European governments warn of travelling to riot-hit Britain
European governments on Tuesday rushed out travel warnings telling their nationals to take extra care and avoid crowds if they travel to riot-hit Britain.
While stopping short of advising against travelling to London, or any other affected British towns, the messages were more bad publicity and potentially lost tourist revenue during the summer high season.
Continental Europe's big-hitters France, Germany, Italy, Portugal and Spain all sent out travel warnings, issuing similar messages to those making business or tourism trips.
"Travellers are advised to exercise special caution, to immediately pull back if confronted with any signs of disturbance, and to especially follow advice given by security forces," the German foreign ministry said in its online travel advisory.
France warned the hundreds of thousands of its citizens living in Britain to be "extremely" careful when moving about London and other cities engulfed by rioting.
The foreign ministry's website urged "extreme caution" if venturing out at night and said French men and women living or on holiday in Britain should at all costs avoid the "mobs" that have been forming in city centres.
Dutch authorities also issued a heightened travel alert.
On top of that thousands of Dutch, and English, football fans were left disappointed when a friendly fixture between the two nations scheduled for Wednesday was cancelled.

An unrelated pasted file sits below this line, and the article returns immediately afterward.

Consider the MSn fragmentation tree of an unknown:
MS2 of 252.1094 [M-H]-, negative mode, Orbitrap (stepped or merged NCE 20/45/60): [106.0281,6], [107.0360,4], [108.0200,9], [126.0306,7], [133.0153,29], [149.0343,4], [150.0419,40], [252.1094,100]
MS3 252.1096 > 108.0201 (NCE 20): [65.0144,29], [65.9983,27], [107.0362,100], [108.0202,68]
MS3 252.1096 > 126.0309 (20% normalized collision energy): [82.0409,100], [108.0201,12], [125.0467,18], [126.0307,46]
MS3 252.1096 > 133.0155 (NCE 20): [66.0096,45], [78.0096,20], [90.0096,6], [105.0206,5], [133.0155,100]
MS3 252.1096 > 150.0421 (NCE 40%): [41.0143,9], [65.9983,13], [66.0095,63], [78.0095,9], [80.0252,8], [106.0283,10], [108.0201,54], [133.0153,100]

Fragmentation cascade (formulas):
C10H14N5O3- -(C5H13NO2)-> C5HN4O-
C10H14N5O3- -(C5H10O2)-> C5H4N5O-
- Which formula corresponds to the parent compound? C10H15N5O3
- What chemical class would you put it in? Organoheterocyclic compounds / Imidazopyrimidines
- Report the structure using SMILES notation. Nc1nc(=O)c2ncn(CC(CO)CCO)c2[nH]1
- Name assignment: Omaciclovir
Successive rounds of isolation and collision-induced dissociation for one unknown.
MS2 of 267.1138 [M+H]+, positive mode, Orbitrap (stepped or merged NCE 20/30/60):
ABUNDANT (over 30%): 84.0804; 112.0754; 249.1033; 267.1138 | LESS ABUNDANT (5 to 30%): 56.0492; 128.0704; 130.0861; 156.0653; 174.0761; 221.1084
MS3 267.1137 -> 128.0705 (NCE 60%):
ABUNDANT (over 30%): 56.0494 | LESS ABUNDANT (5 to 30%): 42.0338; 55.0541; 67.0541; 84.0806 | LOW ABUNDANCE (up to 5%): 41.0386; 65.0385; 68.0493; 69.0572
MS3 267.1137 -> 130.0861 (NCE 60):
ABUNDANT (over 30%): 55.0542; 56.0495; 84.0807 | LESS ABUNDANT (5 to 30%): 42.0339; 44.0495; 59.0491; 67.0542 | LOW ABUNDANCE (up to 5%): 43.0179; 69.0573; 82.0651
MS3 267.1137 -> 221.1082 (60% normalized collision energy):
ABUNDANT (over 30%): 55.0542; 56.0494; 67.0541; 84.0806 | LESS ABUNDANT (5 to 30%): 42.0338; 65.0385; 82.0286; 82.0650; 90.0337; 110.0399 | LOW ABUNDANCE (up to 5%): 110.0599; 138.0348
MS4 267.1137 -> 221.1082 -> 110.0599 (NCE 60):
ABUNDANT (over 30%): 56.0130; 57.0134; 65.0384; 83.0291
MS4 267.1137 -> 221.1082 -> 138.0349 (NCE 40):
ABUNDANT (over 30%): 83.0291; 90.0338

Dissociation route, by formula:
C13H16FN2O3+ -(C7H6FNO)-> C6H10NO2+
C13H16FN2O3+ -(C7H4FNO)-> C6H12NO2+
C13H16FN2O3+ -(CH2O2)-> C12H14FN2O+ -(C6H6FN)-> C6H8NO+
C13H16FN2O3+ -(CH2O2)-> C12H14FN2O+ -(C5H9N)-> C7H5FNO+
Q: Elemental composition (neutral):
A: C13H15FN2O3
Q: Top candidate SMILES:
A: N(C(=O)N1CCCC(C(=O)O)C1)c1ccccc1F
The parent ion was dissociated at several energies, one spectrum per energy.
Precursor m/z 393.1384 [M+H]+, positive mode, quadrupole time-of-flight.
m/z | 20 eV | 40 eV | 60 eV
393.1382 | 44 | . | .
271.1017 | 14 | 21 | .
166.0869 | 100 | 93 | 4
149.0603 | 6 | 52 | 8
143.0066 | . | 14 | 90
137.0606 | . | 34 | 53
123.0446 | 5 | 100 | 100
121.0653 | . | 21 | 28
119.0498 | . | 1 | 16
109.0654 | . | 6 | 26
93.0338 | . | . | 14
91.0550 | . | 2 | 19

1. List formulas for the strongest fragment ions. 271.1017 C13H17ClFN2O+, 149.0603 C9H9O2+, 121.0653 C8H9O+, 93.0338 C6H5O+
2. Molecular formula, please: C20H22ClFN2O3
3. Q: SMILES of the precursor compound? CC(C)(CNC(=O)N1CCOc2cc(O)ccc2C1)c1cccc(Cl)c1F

"We have received clear advice that due to the sporadic and widespread nature of the unrest there are significant concerns in relation to the available emergency service resource to safely police the fixture," the Football Association said in a statement.
The national tourist agency "Visit Britain" attempted to put up a brave, if not totally reassuring, face.
"If you are turning on your TVs or opening your newspapers this morning and seeing scenes about 'London burning' , yes it is terrible, but rest assured, the city and this country has dealt with far worse," the tourist board said on its website.
British Prime Minister David Cameron cut short his own holiday, in Italy, to return home and deal with Britain's worst rioting in decades.
As the disorder claimed its first fatality, with the death of a man found shot during looting in south London, Cameron vowed to do "everything necessary to restore order to the streets" after three nights of violence.
However the Portuguese government summed up many people's feelings in its own travel warning in which it said it was impossible to estimate the size of the riots.
Lisbon advised its citizens "to avoid big crowds and to be very careful in the evening," when most of the trouble has flared up since the violence erupted in north London on Saturday following the fatal shooting of a police suspect.
There was more to come on Tuesday night as hundreds of masked youths rampaged through the centre of Manchester, smashing windows and going on a looting spree as the worst riots for decades in Britain spread to a new city on a fourth night of unrest.
There was another frenzy of violence in the industrial West Midlands.
The widespread violence comes less than a year before London is due to host the 2012 Olympic Games.
On Tuesday Home Secretary Theresa May vowed to review security plans for the games, amid accusations at home that the police have been unable to restore order among the rioters.
May said officials would "look at what is necessary" to ensure a trouble-free Olympics, where police will be aiming to provide security for some 10,500 athletes and many more visitors.
© 2011 AFP